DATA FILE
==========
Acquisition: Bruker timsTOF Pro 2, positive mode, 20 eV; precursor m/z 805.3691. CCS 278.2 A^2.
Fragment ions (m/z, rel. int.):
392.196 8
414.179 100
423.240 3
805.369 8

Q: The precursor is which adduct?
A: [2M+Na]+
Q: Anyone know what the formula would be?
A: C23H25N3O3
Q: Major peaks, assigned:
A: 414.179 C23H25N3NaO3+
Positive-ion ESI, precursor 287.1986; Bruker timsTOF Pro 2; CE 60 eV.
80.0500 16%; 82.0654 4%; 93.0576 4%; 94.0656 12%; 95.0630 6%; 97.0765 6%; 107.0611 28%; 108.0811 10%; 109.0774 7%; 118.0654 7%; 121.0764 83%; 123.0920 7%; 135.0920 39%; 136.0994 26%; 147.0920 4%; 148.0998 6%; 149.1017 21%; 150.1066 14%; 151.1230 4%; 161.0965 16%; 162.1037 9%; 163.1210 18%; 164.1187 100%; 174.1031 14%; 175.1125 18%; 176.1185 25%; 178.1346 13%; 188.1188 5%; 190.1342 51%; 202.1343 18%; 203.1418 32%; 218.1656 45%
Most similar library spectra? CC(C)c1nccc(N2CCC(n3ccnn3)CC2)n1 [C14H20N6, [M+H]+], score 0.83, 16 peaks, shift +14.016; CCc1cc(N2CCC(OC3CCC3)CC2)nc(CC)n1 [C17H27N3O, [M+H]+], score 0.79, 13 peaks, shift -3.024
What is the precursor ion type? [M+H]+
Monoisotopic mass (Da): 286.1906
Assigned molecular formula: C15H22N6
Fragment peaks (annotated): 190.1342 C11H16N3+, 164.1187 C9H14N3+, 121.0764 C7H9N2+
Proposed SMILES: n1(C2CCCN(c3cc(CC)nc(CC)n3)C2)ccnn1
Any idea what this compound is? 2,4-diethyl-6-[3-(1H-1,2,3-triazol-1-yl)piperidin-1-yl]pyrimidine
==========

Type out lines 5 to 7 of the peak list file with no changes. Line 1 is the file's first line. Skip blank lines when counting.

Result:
423.240 3
805.369 8

Q: The precursor is which adduct?